Unlike a lot of screens, the Enlightor doesn’t snap to the frame. Instead the material fits into a groove around the edges of the frame. A plastic spatula-like tool is supplied, and once we got the hang of it, we were able to get the material installed without a ripple or seam. The frame itself is covered with a black velvet boarder.
Once the screen was safely up (with room for the speakers behind it), I tried out a series of projectors and sat back to enjoy a few movies.
While the most innovative feature about the Enlightor 4K is its acoustic properties, it’s still a projector screen, which means it’s got to make a good picture first before anyone considers it. The material is ISF certified, which should be a comfort to video enthusiasts. The company also says that this material is used in some professional studios.
The Enlightor 4K is a white screen with a .98, which isn’t a large gain, but it’s enough. This isn’t a screen for a room that will have lights on for much of the time, but some ambient light didn’t make the image unwatchable (so you can have your football party in the room).
All the movies and test patterns I threw at the screen looked great. Colors were vibrant. Blacks and shadow detail were as good as I expected from the projectors I had available. I have a small Stewart Grayhawk which I moved in front of the Seymour so I could compare the two—colors, especially yellow, on the Seymour were more vibrant when viewed in a dark room. While the screen itself does have some slight texture, the image you see doesn’t show this in use. The velvet coating on the frame also did a great job of killing any spare light from my sloppy tabletop projector setup.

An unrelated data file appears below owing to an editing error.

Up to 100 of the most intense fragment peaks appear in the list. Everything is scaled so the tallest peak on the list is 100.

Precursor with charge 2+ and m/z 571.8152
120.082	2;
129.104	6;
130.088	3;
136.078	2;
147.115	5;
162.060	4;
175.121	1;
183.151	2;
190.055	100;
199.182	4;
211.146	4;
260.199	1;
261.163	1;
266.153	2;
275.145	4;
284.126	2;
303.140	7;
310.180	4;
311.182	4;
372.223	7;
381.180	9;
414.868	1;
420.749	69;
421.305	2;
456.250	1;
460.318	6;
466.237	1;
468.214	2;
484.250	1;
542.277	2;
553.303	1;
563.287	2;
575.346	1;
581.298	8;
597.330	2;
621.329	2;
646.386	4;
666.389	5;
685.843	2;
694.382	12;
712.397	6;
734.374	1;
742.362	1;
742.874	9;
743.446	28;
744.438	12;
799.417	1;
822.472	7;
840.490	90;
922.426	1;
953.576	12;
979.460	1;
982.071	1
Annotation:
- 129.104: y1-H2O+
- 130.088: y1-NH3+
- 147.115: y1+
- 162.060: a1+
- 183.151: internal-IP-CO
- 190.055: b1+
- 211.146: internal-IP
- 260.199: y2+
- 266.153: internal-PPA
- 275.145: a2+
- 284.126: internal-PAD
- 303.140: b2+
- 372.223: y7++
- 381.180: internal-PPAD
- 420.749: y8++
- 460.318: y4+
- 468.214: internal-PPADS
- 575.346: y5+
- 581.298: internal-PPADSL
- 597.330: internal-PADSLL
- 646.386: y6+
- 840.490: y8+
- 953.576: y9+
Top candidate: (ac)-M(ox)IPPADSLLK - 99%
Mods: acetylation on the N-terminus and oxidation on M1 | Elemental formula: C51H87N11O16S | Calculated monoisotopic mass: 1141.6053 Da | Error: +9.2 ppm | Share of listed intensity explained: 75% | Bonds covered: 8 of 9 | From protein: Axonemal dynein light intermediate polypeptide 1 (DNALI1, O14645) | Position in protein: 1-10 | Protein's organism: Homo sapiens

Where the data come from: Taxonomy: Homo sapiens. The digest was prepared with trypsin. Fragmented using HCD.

Off axis viewing can also be an issue with a projection system. If the screen throws all its light straight back toward the projector, and presumably the viewer, than viewers off to the side may get a slightly diminished picture. Testing the Seymour screen for this situation creates a bit of a problem. In my room, the 120-inch screen (diagonal) left only a few feet on other side of the room—it essentially filled the wall. In order to really check for any off-axis light drop off I’d have to go beyond the confines of the room. I moved as far to the side as I could (which wasn’t far) and didn’t experience any change in the picture. Most screens are designed to not throw a lot of light off to the side, because that would result unwanted reflections off the side walls. Still, this is interesting because using an acoustically transparent screen can actually kill two birds with one stone. It not only allows you to hide the speakers, but it also allows you to size your screen so large that no viewers will have an off-axis view. Cool. Of course, this will depend on how you have your room oriented.
Seymour says that the Enlightor 4K’s unique structure allows sound to defract around the threads, so as to not impact sound quality, and it only creates a 2dB attenuation, which is easily corrected. In my setup I didn’t have installed speakers behind the screen, but I placed some Definitive Technology speakers behind it, and then moved them to the side and bottom (the way they’d be arranged for a non-acoustic screen).
My experience confirmed the company claims. The quality of the sound was unaffected by the material, and only required a level adjustment to match speakers not behind the screen.
Many people, when thinking of setting up a projector-based home theater, don’t consider that it’s a TV-piece system. The screen can play as important a part of the picture as the projector, and in the case of an acoustically transparent screen, selection plays an important role in the theater’s sound as well.
The Seymour Screen Excellence Enlightor 4K material proved that it could deliver on both picture and sound fronts by displaying a gorgeous, rich picture that wasn’t marred by the presence of speakers placed at an unnatural level.
Seymour Screen Excellence Enlightor 4K Home Theater Screen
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In sizes 92-inch to 130-inch diagonal from $2,225 to $3,674 MSRP.